The authorization and/or registration procedure will be established by Government Decision to be issued within 120 days from the date of entry into force of the AML Draft Law.

The Virtual currency exchange and Virtual currency wallet service providers would also have to obtain an annual technical permit from the Ministry of Transport, Infrastructure and Communications (in Romanian, “aviz tehnic”), in exchange of an annual fee.

Even though the AML Draft Law lacks to establish the exact sanction for not complying with these obligations, one may argue that the related sanction is the general one applicable to legal entities, which may lead to a fine of up to 10% of the total income from the previous financial year. However, the matter shall most likely be clarified in the final version of the law.

1. Entities that will be able provide Virtual currency exchange and Virtual currency wallet services in Romania. Conditions for authorization/registration

  1. Legal entities incorporated under Romanian law and authorized in accordance with Government Decision mentioned above; or
  2. Legal entities authorized/registered by the competent authorities in a Member State of the European Union or of European Economic Area (EEA) or Switzerland.

A provider of exchange services between virtual currencies and fiat currencies or a provider of digital wallet services, authorized/registered in a Member State of the European Union or in the EEA or Switzerland (“Foreign entities”), may carry out the services in Romania only based on the notification sent to the Commission by the competent authority of the state of origin and the response received to this notification from the Commission.

The Foreign Entities are obliged to notify the Commission with the identification data of the person authorized to represent the Foreign Entity in front of national authorities/courts and to conclude contracts on their behalf. Such person shall be located in Romania.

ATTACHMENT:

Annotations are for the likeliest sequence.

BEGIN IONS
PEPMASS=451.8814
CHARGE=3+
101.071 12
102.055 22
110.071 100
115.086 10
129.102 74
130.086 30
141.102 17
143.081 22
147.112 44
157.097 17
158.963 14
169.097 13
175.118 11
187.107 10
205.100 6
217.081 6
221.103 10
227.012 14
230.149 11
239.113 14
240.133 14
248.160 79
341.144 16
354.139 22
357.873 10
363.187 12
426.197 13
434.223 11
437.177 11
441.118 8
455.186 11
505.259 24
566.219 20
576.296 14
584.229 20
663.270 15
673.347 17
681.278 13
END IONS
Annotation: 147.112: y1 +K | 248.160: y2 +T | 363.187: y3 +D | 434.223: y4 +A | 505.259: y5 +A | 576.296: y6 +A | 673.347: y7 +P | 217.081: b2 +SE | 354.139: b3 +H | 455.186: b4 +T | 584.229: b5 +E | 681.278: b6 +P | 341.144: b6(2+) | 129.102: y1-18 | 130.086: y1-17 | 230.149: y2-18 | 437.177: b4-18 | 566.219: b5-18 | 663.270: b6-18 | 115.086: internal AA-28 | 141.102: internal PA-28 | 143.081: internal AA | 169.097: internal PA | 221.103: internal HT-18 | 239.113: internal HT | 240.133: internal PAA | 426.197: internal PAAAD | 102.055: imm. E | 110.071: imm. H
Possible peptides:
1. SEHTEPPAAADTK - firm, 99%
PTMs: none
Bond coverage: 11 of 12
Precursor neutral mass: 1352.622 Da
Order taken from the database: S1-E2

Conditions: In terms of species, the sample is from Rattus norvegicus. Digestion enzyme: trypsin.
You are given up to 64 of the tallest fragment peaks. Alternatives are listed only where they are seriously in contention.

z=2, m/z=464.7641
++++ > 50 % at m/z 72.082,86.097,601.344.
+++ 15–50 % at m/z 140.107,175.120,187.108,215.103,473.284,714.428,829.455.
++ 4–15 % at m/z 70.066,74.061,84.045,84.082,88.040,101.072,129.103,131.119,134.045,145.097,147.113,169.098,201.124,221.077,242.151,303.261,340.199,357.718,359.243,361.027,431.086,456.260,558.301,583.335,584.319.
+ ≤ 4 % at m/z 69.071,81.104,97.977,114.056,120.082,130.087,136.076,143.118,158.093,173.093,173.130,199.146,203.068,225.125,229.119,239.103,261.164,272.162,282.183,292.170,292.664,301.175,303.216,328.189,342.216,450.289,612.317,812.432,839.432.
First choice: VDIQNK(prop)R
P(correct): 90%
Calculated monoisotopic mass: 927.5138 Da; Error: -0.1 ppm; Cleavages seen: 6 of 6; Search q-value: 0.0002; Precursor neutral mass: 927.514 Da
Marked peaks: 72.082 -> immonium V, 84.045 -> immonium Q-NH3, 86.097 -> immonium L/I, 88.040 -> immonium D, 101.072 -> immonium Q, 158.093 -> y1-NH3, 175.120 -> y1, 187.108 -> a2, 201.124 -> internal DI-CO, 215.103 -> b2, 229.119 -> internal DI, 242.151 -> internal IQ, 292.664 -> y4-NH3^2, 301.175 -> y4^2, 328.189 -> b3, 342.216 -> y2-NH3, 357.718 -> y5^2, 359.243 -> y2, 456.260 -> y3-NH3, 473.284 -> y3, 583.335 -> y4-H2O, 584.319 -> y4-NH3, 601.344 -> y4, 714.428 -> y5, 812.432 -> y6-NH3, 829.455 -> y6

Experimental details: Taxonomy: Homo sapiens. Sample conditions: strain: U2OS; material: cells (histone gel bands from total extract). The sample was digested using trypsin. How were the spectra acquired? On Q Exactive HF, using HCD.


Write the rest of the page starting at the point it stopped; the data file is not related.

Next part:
The conditions to be met by the authorized representative, the notification procedure and the necessary documents for the notification will be established in the Government Decision that will be issued within 120 days from the date of entry into force of the AML Draft Law.

2. Restrictions to provide Virtual currency exchange and Virtual currency wallet services

The Commission may block the access to the websites maintained by the providers of Virtual currency exchange and Virtual currency wallet services which are not authorized to provide services in Romania.

The providers of electronic communications networks and services - internet, fixed or mobile telephone service providers, radio/TV and cable service providers – shall be obliged to comply with the Commission's decisions regarding the restriction of access to such websites.

3. Consequences entailed by Virtual currency exchange and Virtual currency wallet service providers being considered reporting entities, subject to AML requirements

In brief, being subject to the Romanian AML legislation implies the following actions, at least for the legal entities incorporated in Romania: (i) prepare internal policies, control mechanisms and risk management procedures – i.e. policies regarding customer due diligence measures, apply risk-based assessment mechanisms, establish client acceptance strategy, adopt specific measures to mitigate the money laundering and financial terrorism risks, consider how compliance with group policies and procedures is ensured (if the case); (ii) prepare an annual AML risk assessment methodology and an AML risk assessment; (iii) appoint an AML designated person with responsibilities in the enforcement of AML provisions; (iv) report suspicious transactions to the AML Office; (v) engage an independent audit function to periodically test the effectiveness of the AML internal procedures, policies, control mechanisms and risk management procedures (depending on the annually financial results) etc.

4. Key Points on Virtual currency exchange and Virtual currency wallet service

  1. In order to provide Virtual currency exchange and Virtual currency wallet services or to advertise such services in Romania, entities shall have to be authorized with a specialized Commission organized within the Ministry of Public Finances.
  2. The conditions for the authorization procedure will be established by Government Decision, within 120 days from the date of entry into force of the amendments to the AML Law.
  3. In order to provide such services, entities shall pay an annual fee (at this moment, there is no indication on the level of this fee).
  4. The supervisory authority for the compliance with the AML requirements will most probably be the AML Office.
  5. the providers above shall have to register with the Commission within 12 months from the entry into force of the AML Draft Law.